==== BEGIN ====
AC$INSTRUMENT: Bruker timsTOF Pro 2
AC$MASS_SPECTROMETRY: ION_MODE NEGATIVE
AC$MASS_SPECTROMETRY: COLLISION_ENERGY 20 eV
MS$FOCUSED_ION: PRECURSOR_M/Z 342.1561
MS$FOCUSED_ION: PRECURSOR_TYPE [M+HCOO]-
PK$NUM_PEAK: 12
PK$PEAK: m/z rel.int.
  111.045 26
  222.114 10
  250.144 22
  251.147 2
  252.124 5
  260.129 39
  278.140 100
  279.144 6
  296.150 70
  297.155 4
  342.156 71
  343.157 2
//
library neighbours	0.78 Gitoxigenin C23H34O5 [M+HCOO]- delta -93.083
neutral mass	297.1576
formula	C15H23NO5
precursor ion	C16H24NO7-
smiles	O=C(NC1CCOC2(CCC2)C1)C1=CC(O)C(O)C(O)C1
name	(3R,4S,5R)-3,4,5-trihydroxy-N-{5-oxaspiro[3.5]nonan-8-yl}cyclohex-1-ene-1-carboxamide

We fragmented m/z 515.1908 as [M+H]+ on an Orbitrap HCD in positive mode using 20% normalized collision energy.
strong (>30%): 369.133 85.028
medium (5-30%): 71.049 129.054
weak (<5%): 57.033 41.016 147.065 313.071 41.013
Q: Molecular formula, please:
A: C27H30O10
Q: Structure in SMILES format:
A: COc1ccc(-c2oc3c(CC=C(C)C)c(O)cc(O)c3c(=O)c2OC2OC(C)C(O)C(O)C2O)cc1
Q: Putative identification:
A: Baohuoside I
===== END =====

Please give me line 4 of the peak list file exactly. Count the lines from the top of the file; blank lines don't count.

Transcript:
MS$FOCUSED_ION: PRECURSOR_M/Z 342.1561